Prompted by Harrelson’s unabashed homerism, the Journal decided to watch one nine-inning game played by every major-league team to evaluate its local broadcasters for bias. To keep things simple, we only evaluated home games that the home teams won.
By the rules of our study, anyone with a microphone who used a pronoun like “we,” “us” or “our” to describe the home team was given a citation. Obscure pet names for players were also flagged: The Detroit Tigers announcers, for instance, referred to backup catcher Gerald Laird as “G-Money.” Additional penalties were given for things like excessive moping after miscues or unrestrained glee after big moments. (A Miami Marlins broadcaster marked the end of a lengthy scoreless drought by screaming “Hallelujah!”)
It didn’t take long for the study to confirm what many baseball observers have long expected. During the White Sox game—a 2-1 win against the Texas Rangers—Harrelson and Stone (but mostly Harrelson) made a whopping 104 biased statements.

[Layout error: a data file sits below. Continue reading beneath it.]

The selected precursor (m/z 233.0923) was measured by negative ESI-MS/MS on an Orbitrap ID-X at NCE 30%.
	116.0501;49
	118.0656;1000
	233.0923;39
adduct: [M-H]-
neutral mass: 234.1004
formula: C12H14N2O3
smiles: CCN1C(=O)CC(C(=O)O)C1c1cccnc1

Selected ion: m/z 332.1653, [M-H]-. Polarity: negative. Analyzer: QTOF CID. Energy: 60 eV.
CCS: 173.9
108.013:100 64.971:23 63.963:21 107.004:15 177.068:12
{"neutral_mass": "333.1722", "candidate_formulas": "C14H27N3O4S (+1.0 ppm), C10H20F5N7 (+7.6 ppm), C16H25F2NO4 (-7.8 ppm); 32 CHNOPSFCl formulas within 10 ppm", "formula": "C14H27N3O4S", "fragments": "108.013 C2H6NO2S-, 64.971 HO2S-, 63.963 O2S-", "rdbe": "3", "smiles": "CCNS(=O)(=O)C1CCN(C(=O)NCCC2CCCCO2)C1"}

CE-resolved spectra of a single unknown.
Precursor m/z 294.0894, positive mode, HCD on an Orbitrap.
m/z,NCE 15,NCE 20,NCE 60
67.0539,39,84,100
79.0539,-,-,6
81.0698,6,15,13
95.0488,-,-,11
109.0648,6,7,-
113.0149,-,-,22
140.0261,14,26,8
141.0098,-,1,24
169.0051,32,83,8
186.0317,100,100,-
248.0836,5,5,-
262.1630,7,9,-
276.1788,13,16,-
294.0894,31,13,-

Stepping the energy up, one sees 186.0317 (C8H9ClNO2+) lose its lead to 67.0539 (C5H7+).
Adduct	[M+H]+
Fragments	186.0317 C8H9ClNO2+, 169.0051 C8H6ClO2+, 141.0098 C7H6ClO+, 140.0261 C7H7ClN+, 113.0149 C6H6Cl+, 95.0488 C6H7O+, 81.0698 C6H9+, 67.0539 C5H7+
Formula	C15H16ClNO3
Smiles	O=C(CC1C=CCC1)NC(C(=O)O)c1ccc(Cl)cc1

To put that in perspective, the Cleveland Indians duo of Matt Underwood and Rick Manning ranked second with just 23 biased comments and 24 of the 30 teams had fewer than 10.
“You just made my day,” Harrelson said when told of his place in the biased standings. “That’s the biggest compliment you could give me, to call me the biggest homer in baseball.”
Posted: September 25, 2012 at 12:39 PM | 73 comment(s)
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